So we've covered some of the questions a videographer might ask, but what about some of the questions you should ask or other things to consider? One of the first things you should inquire with the videographer about is their availability. You can save yourself a lot of time by making sure the videographer is available for the dates of your event before discussing any other details.
Next, is to find a videographer experienced with the type of venue and the scale of your event. There is a huge difference between a small conference for 150 people at the local Hilton hotel and a massive expo for 15,000 attendees at the Bellagio or Sands Expo. Avoid the pitfalls of hiring a videographer who will likely have trouble with logistics when trying to service you within a venue in which they are unfamiliar, or at a scale beyond their capabilities.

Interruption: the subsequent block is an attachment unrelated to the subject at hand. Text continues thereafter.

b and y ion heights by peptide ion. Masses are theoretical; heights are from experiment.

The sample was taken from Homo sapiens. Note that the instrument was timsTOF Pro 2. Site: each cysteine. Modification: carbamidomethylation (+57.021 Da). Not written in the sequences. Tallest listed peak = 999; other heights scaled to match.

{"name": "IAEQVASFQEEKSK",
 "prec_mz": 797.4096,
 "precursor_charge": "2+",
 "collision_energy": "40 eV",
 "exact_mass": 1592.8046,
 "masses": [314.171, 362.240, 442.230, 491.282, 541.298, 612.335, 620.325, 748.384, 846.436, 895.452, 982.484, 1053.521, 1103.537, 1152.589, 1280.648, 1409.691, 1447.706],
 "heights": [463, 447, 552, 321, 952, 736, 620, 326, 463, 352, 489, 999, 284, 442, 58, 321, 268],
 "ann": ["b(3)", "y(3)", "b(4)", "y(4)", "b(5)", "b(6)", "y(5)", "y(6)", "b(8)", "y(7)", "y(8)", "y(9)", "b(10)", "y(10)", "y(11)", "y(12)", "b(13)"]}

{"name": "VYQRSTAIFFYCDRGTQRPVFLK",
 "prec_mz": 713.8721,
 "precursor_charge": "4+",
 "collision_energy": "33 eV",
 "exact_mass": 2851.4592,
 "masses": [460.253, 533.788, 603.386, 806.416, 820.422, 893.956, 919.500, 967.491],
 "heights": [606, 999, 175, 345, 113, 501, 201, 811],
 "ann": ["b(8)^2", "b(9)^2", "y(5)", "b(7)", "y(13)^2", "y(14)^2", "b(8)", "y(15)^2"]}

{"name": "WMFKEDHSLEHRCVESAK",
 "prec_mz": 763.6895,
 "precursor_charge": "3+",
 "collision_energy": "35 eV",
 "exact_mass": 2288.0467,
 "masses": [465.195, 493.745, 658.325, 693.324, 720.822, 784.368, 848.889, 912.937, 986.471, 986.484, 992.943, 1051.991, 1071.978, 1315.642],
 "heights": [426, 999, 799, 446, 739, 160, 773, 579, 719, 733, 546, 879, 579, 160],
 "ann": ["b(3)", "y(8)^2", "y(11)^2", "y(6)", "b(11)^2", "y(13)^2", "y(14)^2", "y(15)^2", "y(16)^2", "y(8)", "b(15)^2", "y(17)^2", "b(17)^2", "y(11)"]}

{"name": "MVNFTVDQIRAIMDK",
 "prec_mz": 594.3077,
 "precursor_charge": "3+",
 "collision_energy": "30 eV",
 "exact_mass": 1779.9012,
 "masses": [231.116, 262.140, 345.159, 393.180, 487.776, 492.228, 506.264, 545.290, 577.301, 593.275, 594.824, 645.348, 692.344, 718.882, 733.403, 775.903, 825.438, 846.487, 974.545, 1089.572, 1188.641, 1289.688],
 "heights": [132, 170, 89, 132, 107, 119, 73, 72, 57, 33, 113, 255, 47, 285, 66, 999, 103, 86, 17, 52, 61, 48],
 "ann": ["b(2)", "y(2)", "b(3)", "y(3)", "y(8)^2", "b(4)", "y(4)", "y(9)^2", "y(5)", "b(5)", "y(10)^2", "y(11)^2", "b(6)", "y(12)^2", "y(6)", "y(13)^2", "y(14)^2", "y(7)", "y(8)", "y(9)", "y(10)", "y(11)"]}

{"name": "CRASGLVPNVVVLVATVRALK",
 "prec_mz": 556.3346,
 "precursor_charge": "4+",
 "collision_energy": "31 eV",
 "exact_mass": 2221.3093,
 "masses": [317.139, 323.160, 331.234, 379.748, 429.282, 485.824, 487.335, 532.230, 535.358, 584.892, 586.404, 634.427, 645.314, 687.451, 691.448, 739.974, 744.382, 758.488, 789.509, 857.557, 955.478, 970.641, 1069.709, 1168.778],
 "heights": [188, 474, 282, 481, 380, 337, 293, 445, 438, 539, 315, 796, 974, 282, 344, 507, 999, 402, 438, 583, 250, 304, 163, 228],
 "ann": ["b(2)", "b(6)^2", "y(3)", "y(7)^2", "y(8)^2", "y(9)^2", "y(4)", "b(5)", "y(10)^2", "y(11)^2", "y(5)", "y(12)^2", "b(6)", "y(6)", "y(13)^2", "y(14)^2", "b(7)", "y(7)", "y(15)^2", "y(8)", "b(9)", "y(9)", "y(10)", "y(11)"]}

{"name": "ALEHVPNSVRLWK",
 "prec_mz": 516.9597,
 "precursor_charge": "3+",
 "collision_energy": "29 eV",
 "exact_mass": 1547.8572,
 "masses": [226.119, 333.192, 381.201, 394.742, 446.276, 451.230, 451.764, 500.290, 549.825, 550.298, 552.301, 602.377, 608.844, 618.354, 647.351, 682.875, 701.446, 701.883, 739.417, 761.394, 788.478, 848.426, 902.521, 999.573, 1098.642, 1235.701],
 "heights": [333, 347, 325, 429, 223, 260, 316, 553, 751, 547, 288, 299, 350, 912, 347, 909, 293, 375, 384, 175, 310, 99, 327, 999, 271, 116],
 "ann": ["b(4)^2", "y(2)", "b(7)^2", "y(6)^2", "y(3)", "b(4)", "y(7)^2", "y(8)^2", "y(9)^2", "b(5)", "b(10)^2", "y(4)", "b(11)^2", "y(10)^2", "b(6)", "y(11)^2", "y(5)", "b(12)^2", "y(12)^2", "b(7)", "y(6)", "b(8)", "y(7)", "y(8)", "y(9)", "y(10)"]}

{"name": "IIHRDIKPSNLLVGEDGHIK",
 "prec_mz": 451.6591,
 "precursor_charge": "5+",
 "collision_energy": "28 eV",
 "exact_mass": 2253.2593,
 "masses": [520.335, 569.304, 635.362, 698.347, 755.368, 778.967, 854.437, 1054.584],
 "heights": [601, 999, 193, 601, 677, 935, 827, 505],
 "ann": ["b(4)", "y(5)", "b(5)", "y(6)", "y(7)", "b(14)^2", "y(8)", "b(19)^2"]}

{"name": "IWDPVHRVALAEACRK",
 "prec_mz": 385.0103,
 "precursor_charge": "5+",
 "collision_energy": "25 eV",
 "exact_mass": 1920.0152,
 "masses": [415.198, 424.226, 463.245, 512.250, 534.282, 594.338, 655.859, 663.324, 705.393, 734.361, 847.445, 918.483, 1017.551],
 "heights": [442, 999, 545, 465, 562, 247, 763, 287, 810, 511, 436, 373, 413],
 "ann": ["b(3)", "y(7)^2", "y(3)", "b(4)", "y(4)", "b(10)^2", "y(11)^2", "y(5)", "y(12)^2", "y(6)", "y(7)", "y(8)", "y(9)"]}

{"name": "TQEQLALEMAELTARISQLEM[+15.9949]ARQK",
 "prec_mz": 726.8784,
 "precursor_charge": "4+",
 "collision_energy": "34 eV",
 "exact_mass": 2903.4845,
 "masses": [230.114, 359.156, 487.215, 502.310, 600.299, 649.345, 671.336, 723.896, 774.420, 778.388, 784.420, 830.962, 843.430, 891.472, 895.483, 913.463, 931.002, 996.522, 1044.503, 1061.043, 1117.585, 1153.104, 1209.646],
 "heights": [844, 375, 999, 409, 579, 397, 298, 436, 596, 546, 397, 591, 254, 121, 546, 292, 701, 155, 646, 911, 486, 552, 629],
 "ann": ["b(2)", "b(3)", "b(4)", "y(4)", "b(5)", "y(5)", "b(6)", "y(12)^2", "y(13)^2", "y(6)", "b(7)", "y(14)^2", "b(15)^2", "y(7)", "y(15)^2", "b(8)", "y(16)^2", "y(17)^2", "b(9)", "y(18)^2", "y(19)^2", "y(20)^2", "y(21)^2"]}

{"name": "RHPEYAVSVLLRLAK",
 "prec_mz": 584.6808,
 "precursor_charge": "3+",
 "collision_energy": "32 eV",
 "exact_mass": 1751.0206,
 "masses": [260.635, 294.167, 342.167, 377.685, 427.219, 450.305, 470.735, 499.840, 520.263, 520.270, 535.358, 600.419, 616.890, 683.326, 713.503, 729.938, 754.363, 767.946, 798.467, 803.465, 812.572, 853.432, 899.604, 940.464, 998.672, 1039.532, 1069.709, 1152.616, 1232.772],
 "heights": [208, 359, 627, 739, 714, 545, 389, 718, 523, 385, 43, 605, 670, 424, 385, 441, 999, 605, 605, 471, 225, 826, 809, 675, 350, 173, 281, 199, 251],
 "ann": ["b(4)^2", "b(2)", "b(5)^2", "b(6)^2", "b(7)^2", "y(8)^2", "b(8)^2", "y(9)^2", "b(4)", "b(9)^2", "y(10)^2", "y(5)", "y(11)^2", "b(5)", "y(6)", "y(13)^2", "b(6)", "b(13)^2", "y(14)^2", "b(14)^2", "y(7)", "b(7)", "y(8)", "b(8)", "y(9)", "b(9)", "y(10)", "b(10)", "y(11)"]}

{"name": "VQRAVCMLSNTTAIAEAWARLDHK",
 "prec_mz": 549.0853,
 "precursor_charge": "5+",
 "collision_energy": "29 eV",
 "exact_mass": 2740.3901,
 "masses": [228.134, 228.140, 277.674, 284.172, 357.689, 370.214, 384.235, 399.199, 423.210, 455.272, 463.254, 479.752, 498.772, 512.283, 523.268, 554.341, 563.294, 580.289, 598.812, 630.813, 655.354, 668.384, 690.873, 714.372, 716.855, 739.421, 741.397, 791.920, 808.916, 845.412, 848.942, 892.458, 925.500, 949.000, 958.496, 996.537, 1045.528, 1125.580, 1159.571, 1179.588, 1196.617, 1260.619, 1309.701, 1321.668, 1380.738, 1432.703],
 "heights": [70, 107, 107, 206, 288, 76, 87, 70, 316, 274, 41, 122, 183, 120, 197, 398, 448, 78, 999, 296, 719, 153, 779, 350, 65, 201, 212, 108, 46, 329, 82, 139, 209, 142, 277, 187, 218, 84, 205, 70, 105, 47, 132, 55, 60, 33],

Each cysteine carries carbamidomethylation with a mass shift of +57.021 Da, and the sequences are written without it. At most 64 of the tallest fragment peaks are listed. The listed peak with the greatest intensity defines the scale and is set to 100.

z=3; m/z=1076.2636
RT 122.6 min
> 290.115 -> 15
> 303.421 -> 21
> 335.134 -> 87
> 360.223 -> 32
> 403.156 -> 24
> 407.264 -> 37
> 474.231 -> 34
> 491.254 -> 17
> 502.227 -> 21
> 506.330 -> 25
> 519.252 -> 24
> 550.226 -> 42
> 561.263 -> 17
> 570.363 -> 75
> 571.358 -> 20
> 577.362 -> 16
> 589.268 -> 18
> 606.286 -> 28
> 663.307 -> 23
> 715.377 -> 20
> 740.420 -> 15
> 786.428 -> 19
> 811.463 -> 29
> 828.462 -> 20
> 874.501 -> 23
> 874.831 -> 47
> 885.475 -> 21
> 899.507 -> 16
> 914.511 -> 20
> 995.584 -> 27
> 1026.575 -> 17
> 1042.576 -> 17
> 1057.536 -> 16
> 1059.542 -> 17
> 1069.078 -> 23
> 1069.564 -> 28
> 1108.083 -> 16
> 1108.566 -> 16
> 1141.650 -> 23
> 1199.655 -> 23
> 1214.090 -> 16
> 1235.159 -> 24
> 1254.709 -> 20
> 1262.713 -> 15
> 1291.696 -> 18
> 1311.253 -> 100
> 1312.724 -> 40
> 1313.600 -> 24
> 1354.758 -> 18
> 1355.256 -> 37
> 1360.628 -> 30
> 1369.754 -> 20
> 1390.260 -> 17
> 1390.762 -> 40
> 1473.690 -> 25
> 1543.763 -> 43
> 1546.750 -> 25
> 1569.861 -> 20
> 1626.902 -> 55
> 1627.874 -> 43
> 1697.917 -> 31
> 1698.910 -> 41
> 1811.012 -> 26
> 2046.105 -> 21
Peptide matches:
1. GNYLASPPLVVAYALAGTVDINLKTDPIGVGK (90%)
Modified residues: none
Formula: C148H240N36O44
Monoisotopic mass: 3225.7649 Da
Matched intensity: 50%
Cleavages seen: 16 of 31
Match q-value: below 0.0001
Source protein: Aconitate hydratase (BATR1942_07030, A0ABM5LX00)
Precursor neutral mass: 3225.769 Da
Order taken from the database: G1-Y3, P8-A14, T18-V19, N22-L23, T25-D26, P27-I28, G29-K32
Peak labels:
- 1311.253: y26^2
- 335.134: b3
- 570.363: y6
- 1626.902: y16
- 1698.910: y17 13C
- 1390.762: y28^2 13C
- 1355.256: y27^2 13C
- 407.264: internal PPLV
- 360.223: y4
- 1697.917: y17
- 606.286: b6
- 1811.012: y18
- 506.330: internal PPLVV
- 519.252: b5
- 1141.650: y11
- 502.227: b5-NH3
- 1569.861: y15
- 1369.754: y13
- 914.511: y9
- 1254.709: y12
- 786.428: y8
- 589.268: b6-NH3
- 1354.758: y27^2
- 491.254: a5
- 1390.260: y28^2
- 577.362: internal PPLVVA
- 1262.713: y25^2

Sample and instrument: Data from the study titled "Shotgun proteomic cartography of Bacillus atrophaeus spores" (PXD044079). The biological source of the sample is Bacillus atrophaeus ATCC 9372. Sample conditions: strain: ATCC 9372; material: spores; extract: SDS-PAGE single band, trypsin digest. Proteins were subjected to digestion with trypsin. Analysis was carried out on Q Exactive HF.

While on the point of venue's, it's a good idea to advise the venue or event coordinator about your intentions to provide your own videographer to record video on the premises. There may be certain regulations that you need to adhere to, and they may require that you or the videographer provide a certificate of insurance with certain liability coverage limits. Every videographer should have minimum liability insurance coverage for their State and be happy to list you as a certified policy holder. Since coverage limits may vary by venue, you need to be aware that you will have to compensate the videographer if you require them to increase their coverage limits to meet the venue's requirements, even if only for a short period of time. This is just another reason why a videographer with experience at your type of venue can come in handy. Make sure to ask them about your venue, they may be able to advise you on these topics. Also, if your event is in a city other than the videographer's business location, or for an extended period of time (more than one day), it's commonly accepted that the company hiring the videographer pay, or reimburse the videographer, for travel and accommodations. Keep in mind that many events start early in the morning and end late in the night. Plus, the videographers work begins long before the start time and continues long after the event has concluded for the night. It's not uncommon for videographers to work 15-20 hour days, 3-4 days in a row. You are well advised to feed the videographer, this will ensure they have the energy and optimism to work hard and capture amazing footage. In addition, videographers have much more gear than one might expect. If there for an extended period of time, the videographer will need sufficient space (in a staff room or other secure area) to store their expensive equipment and copy or edit media throughout the day.